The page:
Small Axe: Mangrove movie poster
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Small Axe: Mangrove
Small Axe: Mangrove movie poster

Small Axe: Mangrove Movie Review

The first of five films in the Small Axe series by director Steve McQueen, Mangrove is a patient and extraordinarily well acted exploration of racism in 1970s London and a depiction of the 1971 trial of the Mangrove Nine, who challenged in court the injustices they faced at the hands of local police.

Mangrove is the antidote to Aaron Sorkin’s The Trial of a Chicago 7, a serious Oscar contender that many, including this critic, consider to be too heavy on smarmy writing and overinflated personalities to carry much emotional heft. With Mangrove, which has a very similar plot, McQueen lets his story and characters unfold organically, relying on his actors to really sink their teeth into the roles.

The end result is a much more believable and humanistic experience that stands among the year’s better movies.

The differentiated focus means you’ll need some patience before Mangrove really picks up steam and finds it footing. Though Shaun Parks, playing the embattled owner of the Mangrove restaurant (an eatery appealing largely to black people that is repeatedly targeted by the police), commands attention from the first scene, McQueen is content establishing his various characters as they do somewhat mundane things for quite a while. The story is a little more meandering than I would normally like, but McQueen pulls off the slow build rather well.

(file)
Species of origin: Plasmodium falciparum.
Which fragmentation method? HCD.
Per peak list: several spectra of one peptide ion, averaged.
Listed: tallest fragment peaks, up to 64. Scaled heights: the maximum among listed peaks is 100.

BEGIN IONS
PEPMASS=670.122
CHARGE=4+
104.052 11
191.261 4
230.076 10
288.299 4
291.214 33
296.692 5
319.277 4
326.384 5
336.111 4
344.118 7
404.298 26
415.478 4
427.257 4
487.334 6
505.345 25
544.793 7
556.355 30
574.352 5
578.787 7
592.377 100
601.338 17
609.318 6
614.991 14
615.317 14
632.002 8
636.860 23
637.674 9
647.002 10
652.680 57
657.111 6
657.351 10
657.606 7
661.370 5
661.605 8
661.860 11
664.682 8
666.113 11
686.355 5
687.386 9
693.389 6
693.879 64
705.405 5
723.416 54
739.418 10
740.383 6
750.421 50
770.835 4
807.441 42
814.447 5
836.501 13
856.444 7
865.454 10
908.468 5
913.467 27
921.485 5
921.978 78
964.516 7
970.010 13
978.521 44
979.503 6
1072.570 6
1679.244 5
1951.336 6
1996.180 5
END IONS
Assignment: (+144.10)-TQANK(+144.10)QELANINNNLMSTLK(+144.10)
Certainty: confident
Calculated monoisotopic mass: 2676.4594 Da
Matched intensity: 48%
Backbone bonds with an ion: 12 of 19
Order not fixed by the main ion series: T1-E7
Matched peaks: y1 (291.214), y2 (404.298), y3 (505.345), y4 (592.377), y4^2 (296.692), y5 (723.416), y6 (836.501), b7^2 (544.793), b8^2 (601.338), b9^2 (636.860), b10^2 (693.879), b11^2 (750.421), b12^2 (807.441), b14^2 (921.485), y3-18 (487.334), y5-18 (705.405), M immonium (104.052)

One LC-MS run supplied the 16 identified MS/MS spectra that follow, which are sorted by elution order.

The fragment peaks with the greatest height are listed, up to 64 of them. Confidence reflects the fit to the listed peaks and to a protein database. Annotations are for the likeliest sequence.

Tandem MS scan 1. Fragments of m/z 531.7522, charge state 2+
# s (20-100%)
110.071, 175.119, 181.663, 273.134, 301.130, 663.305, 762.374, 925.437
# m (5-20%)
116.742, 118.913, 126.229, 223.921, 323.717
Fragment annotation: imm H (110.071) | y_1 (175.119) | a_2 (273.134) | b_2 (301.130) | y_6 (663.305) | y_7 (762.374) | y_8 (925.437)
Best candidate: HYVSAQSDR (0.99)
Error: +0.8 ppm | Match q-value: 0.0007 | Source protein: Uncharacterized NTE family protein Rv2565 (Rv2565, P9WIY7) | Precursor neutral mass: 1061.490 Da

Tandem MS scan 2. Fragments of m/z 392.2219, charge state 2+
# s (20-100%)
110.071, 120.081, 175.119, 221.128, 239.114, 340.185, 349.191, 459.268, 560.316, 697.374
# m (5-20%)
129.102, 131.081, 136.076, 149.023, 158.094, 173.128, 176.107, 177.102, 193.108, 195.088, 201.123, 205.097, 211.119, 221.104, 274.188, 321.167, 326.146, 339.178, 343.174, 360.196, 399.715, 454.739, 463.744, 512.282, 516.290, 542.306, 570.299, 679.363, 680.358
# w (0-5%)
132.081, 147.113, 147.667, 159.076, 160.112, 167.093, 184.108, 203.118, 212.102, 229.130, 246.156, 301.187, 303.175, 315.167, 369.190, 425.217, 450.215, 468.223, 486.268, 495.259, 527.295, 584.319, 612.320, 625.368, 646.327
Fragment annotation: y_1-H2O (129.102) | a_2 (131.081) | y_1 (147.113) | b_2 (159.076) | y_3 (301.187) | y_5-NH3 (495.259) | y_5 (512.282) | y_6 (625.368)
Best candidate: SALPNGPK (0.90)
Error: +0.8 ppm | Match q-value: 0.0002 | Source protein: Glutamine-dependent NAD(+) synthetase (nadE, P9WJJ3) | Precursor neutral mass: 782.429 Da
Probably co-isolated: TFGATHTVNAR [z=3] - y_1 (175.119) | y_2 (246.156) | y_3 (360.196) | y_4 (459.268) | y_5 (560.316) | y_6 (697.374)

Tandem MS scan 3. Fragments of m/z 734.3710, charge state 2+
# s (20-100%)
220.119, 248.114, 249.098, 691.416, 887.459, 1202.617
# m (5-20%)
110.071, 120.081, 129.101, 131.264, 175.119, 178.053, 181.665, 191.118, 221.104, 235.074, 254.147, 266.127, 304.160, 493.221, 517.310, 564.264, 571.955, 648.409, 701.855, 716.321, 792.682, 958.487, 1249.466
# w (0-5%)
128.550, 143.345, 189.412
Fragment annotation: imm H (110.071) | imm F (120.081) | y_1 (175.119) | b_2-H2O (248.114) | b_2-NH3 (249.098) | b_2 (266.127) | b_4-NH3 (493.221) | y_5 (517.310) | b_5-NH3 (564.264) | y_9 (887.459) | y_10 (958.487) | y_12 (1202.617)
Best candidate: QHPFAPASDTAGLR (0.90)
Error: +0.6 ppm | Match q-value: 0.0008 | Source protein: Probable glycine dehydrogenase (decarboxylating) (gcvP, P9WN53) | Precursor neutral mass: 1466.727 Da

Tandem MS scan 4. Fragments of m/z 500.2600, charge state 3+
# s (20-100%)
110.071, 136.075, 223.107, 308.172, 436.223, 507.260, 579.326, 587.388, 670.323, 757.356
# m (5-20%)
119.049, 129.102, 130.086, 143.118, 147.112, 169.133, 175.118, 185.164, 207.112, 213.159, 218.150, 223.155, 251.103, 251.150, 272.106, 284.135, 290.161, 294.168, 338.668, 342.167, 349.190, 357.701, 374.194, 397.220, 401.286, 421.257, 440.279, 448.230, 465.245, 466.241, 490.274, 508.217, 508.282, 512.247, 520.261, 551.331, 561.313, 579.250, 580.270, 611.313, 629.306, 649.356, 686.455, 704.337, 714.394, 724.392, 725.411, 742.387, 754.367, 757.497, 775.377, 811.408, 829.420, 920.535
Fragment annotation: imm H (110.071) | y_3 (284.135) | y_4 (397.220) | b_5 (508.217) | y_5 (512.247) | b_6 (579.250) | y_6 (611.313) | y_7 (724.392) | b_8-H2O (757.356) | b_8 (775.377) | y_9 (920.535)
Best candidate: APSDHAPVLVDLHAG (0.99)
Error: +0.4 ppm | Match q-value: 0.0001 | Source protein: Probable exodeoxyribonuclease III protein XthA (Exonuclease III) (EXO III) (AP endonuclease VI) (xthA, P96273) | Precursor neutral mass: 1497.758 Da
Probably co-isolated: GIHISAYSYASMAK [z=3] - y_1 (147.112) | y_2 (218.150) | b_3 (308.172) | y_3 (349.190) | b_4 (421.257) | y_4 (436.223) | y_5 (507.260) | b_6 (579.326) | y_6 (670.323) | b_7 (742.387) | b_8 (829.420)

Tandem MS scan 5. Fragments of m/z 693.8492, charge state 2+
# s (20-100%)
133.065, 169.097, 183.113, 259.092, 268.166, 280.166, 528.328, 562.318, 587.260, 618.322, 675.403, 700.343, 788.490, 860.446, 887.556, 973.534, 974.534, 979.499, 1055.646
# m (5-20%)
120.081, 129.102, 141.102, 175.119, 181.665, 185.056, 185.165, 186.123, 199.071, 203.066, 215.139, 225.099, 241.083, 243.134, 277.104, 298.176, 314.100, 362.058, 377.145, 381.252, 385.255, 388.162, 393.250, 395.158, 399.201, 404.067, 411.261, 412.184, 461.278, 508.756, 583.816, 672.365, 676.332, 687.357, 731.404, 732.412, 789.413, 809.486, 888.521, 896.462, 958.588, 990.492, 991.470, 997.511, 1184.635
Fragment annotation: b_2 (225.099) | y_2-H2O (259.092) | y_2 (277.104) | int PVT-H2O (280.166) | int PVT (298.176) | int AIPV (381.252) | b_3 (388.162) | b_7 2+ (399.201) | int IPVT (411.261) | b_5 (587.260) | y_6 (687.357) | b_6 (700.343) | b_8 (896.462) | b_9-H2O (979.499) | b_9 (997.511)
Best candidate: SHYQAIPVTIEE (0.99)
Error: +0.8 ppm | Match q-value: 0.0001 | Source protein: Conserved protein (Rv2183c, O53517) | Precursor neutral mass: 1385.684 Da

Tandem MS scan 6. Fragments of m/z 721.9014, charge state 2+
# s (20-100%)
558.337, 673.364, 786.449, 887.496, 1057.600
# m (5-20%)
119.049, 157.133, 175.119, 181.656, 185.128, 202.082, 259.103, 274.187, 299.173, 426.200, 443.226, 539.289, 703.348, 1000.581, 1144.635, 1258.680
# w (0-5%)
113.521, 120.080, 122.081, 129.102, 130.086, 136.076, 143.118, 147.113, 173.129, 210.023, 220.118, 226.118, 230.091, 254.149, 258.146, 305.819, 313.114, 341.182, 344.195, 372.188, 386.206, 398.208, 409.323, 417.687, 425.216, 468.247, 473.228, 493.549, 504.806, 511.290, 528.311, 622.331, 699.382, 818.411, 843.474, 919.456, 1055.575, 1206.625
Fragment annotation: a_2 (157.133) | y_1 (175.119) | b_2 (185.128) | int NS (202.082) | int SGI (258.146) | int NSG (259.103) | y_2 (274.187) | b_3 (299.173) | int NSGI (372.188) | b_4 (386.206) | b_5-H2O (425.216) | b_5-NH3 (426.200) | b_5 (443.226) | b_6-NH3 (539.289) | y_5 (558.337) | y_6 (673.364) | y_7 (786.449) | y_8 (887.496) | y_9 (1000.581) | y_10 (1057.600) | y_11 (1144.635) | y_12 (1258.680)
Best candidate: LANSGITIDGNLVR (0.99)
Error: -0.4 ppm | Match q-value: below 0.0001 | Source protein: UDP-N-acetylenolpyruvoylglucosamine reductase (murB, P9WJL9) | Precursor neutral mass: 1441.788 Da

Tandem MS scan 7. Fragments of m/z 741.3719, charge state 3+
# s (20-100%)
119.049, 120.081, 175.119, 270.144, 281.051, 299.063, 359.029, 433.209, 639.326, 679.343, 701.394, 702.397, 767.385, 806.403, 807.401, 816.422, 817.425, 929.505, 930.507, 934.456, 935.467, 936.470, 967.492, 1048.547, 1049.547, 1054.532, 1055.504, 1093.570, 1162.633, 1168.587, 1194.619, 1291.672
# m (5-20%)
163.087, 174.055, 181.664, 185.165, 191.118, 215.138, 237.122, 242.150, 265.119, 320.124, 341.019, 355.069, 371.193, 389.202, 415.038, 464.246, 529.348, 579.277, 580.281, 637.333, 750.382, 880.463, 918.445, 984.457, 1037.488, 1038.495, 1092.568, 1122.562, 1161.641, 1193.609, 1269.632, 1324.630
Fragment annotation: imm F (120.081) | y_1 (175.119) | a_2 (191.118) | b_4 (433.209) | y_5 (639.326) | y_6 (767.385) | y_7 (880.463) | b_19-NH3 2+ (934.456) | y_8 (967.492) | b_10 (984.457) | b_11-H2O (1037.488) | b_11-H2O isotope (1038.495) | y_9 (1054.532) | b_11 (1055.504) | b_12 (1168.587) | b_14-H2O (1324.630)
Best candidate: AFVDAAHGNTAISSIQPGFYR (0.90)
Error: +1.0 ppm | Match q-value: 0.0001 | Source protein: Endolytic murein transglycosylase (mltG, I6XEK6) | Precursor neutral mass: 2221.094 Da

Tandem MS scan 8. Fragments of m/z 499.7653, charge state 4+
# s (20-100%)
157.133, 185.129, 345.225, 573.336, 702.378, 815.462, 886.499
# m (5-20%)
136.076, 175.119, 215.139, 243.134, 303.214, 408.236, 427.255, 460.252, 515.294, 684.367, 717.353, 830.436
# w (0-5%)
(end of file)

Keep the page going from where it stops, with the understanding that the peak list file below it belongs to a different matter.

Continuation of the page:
Even still, Mangrove is much more effective once it moves into trial mode; with the proper focus, energy, and urgency, McQueen is really able to hone his craft while continuing to allow his actors to flex their muscles. In addition to Parks, Letitia Wright delivers a fiery performance as a member of the Black Panthers.

Mangrove may be too slow moving early on to work for everyone, but it is a masterfully envisioned piece of filmmaking. It may not have the Chicago 7’s surface-level entertainment value, but it’s a much more moving, powerful, and believable drama.

Review by Erik Samdahl unless otherwise indicated.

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